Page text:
Out of the 40 samskaras, some are to be performed daily, some at certain times and some atleast once in a life time. In the first category are the pancamahayajnas. These yajnas emphasise unity with our forefathers, other living creatures and with nature and unity with Brahman. The five mahayajnas help to remind us of these unities, says Smt Vijayalakshmi. The first yajna is self-knowledge and self-study and is the foundation of all others. It is called Brahama Yajna and is an offering to Brahma. It entails a daily reading of scriptures. Rites done to the chanting of mantras, Parmacharya of Kanchi says, is more beneficial than those done without it, and a sacrament involving mantras is a samskara. The chanting of the Vedas, an integral part of the festival, constitutes Brahma Yajna. 

The second yajna is Pitr-Yajna, an offering to one’s ancestors. Life is a continuous stream, and in Hindu philosophy, says Dr Kashyap, there is no generation gap. He quotes the Rig Veda

“the Pitri-s (ancient forefathers) are invisible in tapas (1),

They have gone to the world of the Sun (svar) (2)

Tapasya ye anadhrshyah (1) tapas ate svaryayah (2)

This is common in different cultures and Dr Kashyap quotes Plato who exhorts us not to forget the “yearly tribute of respect to the dead,” and to omit “nothing that conduces to a perpetual remembrance of them.”  But it is only our culture that emphasies ancestral unity. Tarpana is pitryajna.

The third is Deva Yajna, offering to devas. Hinduism through its yajna framework suggests that there is reciprocal mutually satisfying relationship between man and the divine. We nourish them and they nourish us. Dr Kashyap says, “We strengthen and increase their power within us by praise, adoration, remembrance, purity and in return they give us strength, joy, intelligence and immortality. Deva Yajna is in reality an offering to our own higher nature, the secret godhead within us.” The temple festival is a great symbol of how much can we do towards Deva Yajna. Between January 20th and February 11th, 2024, Gudiya Sambhrama will celebrate the theme Srishti, Sthithi, Laya covering 32 events, involving 50 visual artists, 60 performing artists and 10 scholars.

The fourth Panchamahayajana is bhuta-yajna, offering made to elements and all of creation. In traditional homes, offerings are made to Agni, to birds and to cows. Smt Vijayalakshmi, in collaboration with Vaidyagrama in Coimbatore is organizing a retreat between 9th to 14th March to experience the connection between temples and the Panchabhutas.  Tatwa Tantu is a six day retreat that nurtures and rejuvenates the sense organs. It will give an understanding of the inter-connectedness of Pancha Bhutas, Temples, Vedanga Vaastu, Sangeetam, Nrityam, Shilpa Shastra, Ayurveda and Vedanga Jyothisha. It will include session on making of kumkum, vibhuti, kolams, weaving flowers, making clay Ganeshas, all of which are such an integral part of our temple rituals.

The fifth yajna is called nri-yajna which is offerings to human beings either as hospitality or offerings. It is also called athiyajna, manushyayajna or brahmamahuta. We must feed guests or give alms, offer water.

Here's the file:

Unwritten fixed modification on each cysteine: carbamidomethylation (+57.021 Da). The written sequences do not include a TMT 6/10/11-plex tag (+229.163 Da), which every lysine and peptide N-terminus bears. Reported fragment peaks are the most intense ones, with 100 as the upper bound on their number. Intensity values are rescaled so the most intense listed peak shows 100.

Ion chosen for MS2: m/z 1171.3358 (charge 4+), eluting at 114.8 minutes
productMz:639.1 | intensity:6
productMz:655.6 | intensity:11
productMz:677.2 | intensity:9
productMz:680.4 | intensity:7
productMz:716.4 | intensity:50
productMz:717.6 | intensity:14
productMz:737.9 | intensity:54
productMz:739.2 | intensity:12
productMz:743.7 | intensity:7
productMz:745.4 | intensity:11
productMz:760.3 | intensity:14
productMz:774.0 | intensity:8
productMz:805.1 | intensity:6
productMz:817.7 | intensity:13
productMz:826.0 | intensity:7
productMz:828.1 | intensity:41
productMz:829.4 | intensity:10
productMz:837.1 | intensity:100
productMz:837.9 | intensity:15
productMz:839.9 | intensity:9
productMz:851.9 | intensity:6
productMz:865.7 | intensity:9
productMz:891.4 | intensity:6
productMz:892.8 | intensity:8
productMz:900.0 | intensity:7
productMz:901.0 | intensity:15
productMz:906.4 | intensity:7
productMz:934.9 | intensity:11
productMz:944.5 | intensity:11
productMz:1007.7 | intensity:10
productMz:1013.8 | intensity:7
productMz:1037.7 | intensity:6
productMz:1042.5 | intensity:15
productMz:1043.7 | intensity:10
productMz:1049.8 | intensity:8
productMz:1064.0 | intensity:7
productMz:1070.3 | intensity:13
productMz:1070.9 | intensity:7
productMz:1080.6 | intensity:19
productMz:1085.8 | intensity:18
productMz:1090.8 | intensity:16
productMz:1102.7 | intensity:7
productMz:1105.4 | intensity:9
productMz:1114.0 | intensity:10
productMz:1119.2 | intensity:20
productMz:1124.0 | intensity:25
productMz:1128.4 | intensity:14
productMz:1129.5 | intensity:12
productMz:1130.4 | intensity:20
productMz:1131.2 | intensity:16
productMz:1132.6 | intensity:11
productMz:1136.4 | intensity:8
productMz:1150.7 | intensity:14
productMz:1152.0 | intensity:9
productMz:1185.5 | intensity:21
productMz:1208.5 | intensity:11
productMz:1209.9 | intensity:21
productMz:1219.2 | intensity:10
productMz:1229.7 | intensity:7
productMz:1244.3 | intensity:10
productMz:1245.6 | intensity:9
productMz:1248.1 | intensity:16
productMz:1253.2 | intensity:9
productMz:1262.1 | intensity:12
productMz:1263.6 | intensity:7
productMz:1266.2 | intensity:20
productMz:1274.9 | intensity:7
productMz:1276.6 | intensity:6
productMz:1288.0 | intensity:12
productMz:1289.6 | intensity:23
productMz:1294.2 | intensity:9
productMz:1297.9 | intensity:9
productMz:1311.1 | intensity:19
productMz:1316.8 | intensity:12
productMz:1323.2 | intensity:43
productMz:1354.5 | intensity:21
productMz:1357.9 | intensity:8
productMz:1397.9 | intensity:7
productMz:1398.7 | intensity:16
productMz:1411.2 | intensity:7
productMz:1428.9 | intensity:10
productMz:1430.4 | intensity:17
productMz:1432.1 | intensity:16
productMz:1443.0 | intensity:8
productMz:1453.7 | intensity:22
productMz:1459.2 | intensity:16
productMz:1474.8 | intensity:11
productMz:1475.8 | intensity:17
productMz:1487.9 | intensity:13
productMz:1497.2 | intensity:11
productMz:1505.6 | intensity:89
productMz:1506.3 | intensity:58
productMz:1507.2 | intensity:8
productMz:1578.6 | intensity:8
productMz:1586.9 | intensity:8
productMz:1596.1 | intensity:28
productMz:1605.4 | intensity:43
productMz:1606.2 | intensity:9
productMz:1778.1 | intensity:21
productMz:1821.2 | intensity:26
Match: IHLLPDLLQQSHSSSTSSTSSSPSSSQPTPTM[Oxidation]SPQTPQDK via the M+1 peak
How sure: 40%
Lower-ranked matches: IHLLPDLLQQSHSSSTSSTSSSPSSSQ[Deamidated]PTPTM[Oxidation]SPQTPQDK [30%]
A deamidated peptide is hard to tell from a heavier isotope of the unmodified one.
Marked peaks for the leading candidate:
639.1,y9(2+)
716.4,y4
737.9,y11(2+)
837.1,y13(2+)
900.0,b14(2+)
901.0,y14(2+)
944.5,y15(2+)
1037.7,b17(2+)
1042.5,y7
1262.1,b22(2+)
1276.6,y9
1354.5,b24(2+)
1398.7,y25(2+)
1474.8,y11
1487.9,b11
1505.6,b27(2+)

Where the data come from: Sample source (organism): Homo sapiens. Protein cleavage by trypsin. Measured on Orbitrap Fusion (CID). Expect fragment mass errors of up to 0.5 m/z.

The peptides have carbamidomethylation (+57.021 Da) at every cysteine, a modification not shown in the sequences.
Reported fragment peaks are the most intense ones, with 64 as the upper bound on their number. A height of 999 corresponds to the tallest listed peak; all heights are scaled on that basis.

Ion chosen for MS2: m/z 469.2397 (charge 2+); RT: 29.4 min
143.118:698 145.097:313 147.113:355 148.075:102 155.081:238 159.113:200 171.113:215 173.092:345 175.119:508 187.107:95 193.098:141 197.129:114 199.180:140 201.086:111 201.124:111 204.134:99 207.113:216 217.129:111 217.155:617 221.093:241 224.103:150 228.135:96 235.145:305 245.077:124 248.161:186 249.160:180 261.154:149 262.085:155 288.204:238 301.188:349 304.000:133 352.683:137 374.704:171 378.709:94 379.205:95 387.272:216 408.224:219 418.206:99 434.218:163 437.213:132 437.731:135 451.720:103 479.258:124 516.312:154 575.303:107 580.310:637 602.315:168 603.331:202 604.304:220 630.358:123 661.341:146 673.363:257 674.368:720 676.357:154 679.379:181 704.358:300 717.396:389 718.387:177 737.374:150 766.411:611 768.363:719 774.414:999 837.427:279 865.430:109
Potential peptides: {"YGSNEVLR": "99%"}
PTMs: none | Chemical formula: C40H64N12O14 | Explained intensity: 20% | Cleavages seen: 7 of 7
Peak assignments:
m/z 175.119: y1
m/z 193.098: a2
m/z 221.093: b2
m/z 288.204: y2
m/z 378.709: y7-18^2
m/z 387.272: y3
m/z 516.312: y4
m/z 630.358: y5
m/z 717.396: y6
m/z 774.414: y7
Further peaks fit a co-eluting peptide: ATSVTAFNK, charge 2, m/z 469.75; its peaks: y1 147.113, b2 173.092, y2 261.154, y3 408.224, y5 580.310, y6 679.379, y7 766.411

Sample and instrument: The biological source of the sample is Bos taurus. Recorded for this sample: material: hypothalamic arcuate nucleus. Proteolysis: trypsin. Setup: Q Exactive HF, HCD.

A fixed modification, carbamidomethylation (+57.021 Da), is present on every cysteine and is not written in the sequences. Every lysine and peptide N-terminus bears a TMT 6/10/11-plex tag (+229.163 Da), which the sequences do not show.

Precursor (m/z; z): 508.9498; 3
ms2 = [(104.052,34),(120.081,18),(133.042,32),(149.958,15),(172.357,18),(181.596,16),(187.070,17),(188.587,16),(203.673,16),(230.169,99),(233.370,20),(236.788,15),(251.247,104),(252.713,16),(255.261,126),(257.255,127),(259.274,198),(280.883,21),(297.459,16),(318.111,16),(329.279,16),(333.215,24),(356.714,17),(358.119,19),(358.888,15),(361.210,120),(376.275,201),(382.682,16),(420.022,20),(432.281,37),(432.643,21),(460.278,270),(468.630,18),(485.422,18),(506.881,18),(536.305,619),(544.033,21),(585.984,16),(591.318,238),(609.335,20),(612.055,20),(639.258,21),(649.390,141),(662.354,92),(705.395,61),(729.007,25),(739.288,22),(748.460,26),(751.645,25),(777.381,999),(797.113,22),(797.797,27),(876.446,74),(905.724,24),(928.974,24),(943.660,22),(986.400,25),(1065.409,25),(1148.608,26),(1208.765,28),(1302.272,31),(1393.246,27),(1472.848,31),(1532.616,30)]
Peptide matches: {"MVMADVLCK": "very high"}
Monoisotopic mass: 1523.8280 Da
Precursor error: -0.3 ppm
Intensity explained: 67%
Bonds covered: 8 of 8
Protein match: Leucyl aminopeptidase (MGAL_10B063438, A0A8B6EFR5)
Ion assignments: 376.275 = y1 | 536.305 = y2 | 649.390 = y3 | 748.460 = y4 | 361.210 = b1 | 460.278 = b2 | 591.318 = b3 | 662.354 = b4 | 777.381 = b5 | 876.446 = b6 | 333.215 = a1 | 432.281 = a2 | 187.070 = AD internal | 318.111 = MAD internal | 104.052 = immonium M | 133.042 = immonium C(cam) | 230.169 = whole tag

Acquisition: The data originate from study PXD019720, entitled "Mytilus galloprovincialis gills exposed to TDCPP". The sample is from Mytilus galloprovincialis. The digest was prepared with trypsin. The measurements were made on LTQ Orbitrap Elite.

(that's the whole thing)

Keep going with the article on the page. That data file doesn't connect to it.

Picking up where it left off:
The Mahanarayana Upanishad describes the inner yajnas of humans.

“In the case of a man of knowledge (vidusha), the yajamana is his own Self (atma). His faith is his wife, his body his sacrificial fuel (idhma), his chest (amura) is his alter (vedi), his hair are the holy grass or darbai, the Vedas he has learnt his tuft of hair, his heart his sacrificial post (yupa), his desire (kama) is his clarified butter (ajyam), his anger is his animal (pashu) to be immolated, his tapa is his fire, his sense-control (dama) is his immolator (damah shamayita), his gifts his dakshina, his speech is his hotr priest, his breath (prana) is his udgatr priest, his sight is his adhvaryu priest, his mind his Brahman priest, his hearing his agnidha priest, so long as he is born (dhriyate), it is his consecration (diksha)…and finally in the end, his sattra; death is his the avabhrtha or completion of his sacrifice.”

Gudiya Sambhrama, the annual temple festival, started in 2010 as a celebration of our Dharma in temple venues. “As a beginning and a small attempt to bring in more activities in the temple we started with having dance and music concerts since art attracts people, and our arts are all divinity centered. Non temple goers also have started coming because of the art and of course once they do come to the temple the atmosphere makes them honour the gods. Organizers, artists and audience are all honouring our ancestors who have created this legacy of art and temple culture,” says Smt Vijayalakshmi.

The festival is always thematic, some themes have been Sacred Trees, Sacred animals and Divine Vahanas, Sacred Mountains, Rivers, sacred sound and even Bhumi Devi. Saplings are planted in temples that have the space. Mementos include tulasi plants or puja flowers yielding plants.

Let us pledge to support temples, temple festivals and undertake our Panchamahayajnas daily. The Gudiya Sambhrama Festival details are available at: